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Voices of the Global Community

Chris Maroldo, Probation / Dismissial / Reinstatement Issues Interest Group Chair
Andrea HarrisProbation / Dismissial / Reinstatement Issues Interest Group Member

At many higher education conferences, people refer to the “silo effect,” a phenomenon requiring students to travel from office to office to find the information they need. “Fred” visits the Registrar’s Office to find out why he can’t register. It’s due to a Bursar bill. Then a catch-22 occurs. Off to the Bursar to find that he can’t pay without additional loans. See Fred run to Financial Aid where he learns that he lost his aid due to previous unsatisfactory academic progress. On to the Advising Center to meet with his advisor for help.

“Integration,” the silo’s antidote, is not always feasible given institutional resources. However, any school can theoretically integrate by sharing knowledge. Given that so many probationary or dismissed students lose their aid, schools should consider training advisors who work with that population to provide comprehensive information.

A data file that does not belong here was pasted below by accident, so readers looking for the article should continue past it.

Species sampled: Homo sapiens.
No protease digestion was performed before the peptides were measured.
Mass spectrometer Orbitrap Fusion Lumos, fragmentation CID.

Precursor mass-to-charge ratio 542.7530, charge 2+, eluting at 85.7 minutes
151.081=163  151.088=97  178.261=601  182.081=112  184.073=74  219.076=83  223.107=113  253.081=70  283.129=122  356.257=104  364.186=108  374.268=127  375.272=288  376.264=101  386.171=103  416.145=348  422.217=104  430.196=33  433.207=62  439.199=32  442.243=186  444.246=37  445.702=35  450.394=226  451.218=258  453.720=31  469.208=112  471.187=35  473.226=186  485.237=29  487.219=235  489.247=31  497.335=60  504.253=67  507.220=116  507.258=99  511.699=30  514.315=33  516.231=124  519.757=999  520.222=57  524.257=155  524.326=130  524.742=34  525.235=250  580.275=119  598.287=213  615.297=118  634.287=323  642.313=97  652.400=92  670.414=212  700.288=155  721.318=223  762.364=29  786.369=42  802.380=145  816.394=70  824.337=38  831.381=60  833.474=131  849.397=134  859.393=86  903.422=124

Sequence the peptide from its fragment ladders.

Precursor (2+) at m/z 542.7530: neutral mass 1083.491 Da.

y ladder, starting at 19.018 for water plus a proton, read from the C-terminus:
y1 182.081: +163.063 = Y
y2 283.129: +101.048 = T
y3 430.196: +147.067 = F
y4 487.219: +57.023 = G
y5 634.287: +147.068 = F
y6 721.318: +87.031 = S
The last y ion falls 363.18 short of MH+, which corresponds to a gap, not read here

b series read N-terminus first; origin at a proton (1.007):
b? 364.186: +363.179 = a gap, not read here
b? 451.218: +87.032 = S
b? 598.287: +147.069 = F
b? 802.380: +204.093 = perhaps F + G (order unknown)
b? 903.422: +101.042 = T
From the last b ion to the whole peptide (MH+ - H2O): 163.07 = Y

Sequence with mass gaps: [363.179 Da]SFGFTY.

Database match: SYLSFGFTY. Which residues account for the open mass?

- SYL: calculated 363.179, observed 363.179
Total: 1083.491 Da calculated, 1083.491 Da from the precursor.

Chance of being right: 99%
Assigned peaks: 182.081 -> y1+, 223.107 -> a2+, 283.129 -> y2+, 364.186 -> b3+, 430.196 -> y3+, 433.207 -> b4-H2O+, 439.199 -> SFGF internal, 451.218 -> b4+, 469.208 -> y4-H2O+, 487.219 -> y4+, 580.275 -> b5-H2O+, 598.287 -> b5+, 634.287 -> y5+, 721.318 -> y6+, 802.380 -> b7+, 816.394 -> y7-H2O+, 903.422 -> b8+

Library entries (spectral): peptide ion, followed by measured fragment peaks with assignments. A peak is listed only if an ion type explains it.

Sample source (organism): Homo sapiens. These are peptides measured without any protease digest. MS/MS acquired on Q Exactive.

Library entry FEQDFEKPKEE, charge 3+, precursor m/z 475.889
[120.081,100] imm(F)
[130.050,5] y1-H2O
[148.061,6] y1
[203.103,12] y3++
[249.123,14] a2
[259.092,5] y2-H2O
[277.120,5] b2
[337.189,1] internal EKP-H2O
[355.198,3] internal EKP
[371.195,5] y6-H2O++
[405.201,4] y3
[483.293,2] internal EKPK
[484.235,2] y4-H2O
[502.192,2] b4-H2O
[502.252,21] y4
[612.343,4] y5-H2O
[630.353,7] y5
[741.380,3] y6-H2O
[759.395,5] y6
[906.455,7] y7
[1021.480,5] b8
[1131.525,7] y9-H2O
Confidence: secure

Two examples of an intersection of advising and financial aid as it relates to both public and private institutions:

Indiana University-Purdue University Indianapolis

Fred comes to your office with a pained expression. After successfully completing the reinstatement process, the financial aid office just informed him he must file an appeal to receive aid for the upcoming school year. What do you do?

Fred has been flagged for low grade point average and not successfully completing 75% or higher of previous coursework attempted. Students like Fred, after paying their academic “debt” to the institution and successfully completing the petition process, are overwhelmed to learn that a Satisfactory Academic Progress (SAP) appeal is necessary. Can advisors assist students who must file an appeal? Or should advisors defer to the experts and refer students to the financial aid office? The answer to both questions is a definite but qualified “yes.”